Welcome back to Monday!
A nice day of sunshine greets you ride back in to work and school. A little chill in the air to start the day, but the theme of the work-week weather-wise will be "a trip back in time". Summer returns to the area-- look at these maps:
|GFS - Max Temps - Monday||GFS - Max Temps - Tuesday||GFS - Max Temps - Wednesday|
So, how is it possible that we could be getting back toward 80+ after such a cold start to the weekend (highs in the 50s on Saturday)? An amplified jetstream that brings deep troughs can also provide for pronounced ridges-- and one such ridge is building into the eastern-half of the country this week.
|GFS - 500mb Chart - Wednesday PM|
I often show this map for "big picture" weather happenings, and in this case I want you to ignore the reds and blues on there. Just concentrate on the black lines. A good approximator for temperature can sometimes be these height lines, and a ridge (in the east) indicates warm dry air, and the trough out west indicates the arrival of colder air and a storm system. Notice in the center the numbers "570" and "582". In the summertime we can just lop off the "5" and use the remaining numbers for a ball-park value for air temperature at the surface. In our case, it will work out moderately well this week. Get ready to enjoy several days of above-normal temperatures (exactly what we showed you on the long-range models from last Monday). This ridge continues to build right through the end of the week, where a storm system finally approaches.
|HPC - 5 Day Rainfall Projection|
Rainfall gets close to our Ohio counties, though the ridge works well (of course with high pressure in tandem at the surface) to keep pushing things north of us. Nevertheless, if there is any rainfall, it would be up that way.
With this weekend storm getting its act together, there is a bit of a disagreement in what's going to happen, but since the alternatives are quite interesting, we might as well entertain two fo the options...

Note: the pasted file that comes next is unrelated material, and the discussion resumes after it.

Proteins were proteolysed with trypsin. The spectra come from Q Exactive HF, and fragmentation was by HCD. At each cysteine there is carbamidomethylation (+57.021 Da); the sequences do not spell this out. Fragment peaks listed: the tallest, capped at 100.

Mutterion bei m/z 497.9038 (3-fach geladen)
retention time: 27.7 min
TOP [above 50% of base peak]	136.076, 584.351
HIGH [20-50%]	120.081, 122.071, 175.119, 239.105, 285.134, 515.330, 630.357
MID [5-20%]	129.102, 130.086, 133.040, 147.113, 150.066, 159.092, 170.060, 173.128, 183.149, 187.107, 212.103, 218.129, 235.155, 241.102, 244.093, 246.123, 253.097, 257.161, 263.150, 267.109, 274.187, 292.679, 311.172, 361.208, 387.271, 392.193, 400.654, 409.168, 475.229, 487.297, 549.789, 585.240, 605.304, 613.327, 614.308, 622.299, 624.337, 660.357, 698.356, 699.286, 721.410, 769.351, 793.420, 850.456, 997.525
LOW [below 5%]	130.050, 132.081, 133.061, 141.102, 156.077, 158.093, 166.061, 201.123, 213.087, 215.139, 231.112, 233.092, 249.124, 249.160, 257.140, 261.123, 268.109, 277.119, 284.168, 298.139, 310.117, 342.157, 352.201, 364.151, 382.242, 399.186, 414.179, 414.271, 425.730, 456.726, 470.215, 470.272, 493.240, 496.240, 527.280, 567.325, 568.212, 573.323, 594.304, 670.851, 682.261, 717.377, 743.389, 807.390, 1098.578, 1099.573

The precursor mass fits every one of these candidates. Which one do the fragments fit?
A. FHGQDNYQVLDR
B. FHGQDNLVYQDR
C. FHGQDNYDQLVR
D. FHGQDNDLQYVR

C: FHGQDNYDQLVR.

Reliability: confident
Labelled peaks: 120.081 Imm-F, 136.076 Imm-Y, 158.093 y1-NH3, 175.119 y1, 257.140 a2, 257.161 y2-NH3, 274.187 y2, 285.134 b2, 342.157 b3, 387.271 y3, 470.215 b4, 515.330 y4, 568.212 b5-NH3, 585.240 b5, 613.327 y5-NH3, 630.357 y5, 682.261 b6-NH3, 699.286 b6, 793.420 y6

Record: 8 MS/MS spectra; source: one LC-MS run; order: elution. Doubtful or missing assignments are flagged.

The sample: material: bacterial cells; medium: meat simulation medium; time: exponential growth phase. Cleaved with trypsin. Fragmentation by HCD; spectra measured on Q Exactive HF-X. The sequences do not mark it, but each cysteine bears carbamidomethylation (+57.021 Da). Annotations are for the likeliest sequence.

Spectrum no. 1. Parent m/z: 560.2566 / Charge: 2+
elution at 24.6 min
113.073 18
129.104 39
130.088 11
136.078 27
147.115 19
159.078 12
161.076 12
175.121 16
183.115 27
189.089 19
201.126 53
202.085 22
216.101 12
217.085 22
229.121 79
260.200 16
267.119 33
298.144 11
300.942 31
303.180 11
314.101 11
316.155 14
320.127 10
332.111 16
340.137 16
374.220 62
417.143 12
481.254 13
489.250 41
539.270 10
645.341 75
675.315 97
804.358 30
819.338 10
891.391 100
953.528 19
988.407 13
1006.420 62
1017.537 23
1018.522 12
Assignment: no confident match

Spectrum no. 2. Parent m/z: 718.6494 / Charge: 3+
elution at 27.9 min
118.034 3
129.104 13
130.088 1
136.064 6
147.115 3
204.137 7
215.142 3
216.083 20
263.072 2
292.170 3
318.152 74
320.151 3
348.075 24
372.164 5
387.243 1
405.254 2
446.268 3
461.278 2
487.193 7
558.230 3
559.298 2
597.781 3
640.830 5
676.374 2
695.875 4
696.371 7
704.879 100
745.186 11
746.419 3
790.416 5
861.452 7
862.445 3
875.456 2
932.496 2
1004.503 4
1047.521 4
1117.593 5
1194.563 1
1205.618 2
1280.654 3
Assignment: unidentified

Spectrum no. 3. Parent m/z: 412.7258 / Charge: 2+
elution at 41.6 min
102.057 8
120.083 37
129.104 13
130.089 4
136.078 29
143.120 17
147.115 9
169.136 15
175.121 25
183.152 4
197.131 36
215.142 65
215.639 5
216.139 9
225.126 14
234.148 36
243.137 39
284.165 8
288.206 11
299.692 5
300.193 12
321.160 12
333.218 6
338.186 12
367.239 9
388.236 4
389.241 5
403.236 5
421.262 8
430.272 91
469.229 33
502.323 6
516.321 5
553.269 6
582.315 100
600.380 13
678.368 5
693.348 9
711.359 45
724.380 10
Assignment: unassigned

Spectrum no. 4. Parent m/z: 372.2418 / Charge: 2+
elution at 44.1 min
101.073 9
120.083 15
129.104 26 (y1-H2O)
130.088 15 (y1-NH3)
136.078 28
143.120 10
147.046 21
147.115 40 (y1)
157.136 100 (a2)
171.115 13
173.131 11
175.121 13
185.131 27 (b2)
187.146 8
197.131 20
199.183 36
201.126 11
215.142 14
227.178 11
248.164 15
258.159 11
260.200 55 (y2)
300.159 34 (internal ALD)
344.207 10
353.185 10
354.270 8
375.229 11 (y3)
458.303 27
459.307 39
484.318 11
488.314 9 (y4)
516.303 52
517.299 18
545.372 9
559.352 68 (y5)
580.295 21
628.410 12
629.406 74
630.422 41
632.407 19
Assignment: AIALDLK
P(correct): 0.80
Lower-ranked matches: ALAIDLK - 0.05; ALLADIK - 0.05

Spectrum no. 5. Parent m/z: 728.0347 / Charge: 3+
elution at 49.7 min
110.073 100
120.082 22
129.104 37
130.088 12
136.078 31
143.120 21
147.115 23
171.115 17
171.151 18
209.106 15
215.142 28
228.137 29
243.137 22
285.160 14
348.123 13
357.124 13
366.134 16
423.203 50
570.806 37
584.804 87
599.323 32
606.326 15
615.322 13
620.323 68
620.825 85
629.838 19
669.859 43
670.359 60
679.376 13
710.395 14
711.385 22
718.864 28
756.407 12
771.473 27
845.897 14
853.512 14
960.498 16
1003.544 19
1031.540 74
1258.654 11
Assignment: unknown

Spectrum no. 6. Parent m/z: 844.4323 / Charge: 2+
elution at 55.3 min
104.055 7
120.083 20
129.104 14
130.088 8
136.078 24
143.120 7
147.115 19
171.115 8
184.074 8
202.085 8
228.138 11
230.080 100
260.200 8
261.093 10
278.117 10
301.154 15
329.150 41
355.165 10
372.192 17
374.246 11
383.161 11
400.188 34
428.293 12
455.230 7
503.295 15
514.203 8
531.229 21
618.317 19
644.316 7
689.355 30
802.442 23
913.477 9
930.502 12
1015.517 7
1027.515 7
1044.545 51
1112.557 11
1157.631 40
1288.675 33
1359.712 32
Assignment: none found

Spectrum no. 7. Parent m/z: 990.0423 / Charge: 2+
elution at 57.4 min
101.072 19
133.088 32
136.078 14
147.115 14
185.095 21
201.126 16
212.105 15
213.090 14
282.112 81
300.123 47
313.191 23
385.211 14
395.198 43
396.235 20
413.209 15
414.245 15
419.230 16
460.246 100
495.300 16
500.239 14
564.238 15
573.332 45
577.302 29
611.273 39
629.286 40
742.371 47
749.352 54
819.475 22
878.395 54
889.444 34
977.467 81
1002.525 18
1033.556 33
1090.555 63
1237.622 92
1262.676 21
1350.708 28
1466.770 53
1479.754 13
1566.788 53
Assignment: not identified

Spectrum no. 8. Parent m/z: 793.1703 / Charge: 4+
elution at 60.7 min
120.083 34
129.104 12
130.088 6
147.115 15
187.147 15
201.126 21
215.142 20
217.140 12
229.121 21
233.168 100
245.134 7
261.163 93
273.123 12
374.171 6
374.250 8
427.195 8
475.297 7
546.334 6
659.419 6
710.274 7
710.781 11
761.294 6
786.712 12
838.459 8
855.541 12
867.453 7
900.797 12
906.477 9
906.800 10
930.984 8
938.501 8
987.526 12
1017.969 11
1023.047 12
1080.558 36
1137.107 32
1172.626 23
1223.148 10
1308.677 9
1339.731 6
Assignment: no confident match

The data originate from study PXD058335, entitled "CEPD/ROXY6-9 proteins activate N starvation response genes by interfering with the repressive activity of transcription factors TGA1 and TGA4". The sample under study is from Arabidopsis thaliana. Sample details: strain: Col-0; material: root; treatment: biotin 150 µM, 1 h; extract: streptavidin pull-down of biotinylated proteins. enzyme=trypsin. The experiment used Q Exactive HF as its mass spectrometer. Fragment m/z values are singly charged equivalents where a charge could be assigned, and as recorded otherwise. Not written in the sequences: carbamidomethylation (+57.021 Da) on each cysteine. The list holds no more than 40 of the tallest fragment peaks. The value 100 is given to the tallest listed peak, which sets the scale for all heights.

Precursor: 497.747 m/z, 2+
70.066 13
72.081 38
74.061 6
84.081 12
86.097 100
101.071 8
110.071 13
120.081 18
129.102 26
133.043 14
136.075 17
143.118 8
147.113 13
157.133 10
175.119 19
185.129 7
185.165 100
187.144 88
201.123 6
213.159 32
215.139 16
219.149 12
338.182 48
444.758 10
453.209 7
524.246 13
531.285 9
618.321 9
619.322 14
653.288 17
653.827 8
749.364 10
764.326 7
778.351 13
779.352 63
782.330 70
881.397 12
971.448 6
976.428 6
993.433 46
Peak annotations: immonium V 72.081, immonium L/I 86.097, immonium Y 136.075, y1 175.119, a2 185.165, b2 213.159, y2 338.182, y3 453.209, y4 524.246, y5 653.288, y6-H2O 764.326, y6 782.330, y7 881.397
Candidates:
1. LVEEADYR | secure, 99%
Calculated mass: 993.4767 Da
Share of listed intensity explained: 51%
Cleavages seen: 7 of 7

|GFS - Saturday Evening||CMC - Saturday Evening|
The GFS actually had a more extreme solution yesterday for this same event, but has since backed off. As I've said before, these extreme scenarios in longer-range periods are fun to look at, but rarely verify-- and any initial trend away from such solutions is usually the right way to go. However, the Canadian forecast model (on the right) not only has a much deeper plunge of colder air, but it would be serious enough to throw snowflakes on the back end of this system as it comes through (even our area), though the GFS is more conservatively keeping the colder air locked up to the north, where it typically resides. At this point, don't get your hopes up if you're a snow-lover, but after such a warm week perhaps we're owed :-)
In the longest range, it appears no matter which system moves through this coming weekend, the cold air eventually plunges back in again for a while. Check out the trends for the week beyond...
|6-10 Day Outlook - Temperature||6-10 Day Outlook - Precipitation|
Wetter than normal and colder than normal..? You know all the winter weather fans do love that! We'll just have to see...
|Regional Radar/Satellite with Warnings Tracking||
From the Storm Prediction Center (below): Click For a Larger Image
|Activity Overview||Storm Outlook||Watches||Potential Watches||Storm Reports|
|Temperatures||HD Doppler Radar||Estimated Rainfall||Active Warnings|
|Click For Larger||Click For Interactive Radar||Click For Larger||Click For Larger|
Have a great day everyone!